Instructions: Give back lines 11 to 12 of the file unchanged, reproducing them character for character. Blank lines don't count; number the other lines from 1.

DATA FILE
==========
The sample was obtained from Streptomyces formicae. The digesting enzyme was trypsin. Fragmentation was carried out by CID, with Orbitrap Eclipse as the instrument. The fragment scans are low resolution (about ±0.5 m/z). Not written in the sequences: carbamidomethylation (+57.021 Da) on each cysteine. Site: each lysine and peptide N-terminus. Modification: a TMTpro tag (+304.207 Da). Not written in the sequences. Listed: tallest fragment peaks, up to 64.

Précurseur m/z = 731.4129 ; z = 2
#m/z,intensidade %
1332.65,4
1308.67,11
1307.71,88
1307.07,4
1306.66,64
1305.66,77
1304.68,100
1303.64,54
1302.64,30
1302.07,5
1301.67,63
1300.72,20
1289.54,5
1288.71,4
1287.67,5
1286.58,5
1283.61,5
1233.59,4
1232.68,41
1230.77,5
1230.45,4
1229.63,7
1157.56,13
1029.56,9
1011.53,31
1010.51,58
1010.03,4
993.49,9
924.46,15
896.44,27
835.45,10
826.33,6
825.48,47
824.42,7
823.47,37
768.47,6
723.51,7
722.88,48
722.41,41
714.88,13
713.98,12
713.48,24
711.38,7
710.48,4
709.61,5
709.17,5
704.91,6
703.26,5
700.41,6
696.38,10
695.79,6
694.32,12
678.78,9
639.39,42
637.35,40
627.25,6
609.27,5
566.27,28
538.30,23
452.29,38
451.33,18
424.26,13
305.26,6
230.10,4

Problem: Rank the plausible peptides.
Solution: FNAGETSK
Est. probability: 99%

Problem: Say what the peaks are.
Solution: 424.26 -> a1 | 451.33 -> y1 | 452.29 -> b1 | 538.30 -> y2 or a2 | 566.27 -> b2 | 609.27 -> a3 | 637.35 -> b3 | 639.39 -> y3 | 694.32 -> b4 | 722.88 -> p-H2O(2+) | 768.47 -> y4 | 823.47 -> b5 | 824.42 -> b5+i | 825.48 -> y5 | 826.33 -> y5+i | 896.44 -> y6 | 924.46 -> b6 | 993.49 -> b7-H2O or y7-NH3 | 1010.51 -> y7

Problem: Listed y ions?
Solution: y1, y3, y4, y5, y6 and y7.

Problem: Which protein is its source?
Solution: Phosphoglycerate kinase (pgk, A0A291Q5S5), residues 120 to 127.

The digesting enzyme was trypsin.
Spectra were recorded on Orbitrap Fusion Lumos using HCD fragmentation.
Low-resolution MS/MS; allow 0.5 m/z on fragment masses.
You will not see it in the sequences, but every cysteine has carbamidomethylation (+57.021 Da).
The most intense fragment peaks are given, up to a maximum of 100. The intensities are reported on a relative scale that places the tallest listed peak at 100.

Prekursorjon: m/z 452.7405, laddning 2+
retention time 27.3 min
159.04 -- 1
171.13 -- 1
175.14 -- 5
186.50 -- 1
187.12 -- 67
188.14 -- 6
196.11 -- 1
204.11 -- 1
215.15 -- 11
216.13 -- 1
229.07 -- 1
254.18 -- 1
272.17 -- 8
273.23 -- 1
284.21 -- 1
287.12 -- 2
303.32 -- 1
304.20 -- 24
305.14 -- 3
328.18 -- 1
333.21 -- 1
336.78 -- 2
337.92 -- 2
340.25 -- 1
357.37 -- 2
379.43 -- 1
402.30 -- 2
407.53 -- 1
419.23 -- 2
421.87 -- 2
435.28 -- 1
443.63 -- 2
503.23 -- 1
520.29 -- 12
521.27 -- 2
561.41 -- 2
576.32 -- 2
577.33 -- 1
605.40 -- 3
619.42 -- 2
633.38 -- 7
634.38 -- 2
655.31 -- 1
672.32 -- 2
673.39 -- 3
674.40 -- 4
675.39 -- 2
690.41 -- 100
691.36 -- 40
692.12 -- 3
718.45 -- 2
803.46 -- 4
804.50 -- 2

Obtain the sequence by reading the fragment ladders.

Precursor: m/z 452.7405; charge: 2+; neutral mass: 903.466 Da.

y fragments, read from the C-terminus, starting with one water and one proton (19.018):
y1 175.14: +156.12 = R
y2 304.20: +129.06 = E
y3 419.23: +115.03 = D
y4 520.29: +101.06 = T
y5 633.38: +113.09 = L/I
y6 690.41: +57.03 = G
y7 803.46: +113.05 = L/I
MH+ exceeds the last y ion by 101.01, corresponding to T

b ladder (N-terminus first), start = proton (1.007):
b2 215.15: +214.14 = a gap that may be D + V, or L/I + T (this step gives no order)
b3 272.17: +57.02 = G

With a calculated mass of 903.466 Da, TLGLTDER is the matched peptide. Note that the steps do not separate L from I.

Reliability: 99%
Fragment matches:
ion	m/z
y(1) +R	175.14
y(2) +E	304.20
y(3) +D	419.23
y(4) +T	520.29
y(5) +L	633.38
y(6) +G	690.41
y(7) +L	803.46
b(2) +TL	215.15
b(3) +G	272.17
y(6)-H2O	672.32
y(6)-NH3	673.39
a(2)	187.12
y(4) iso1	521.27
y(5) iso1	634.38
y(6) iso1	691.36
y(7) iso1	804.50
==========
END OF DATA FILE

1303.64,54
1302.64,30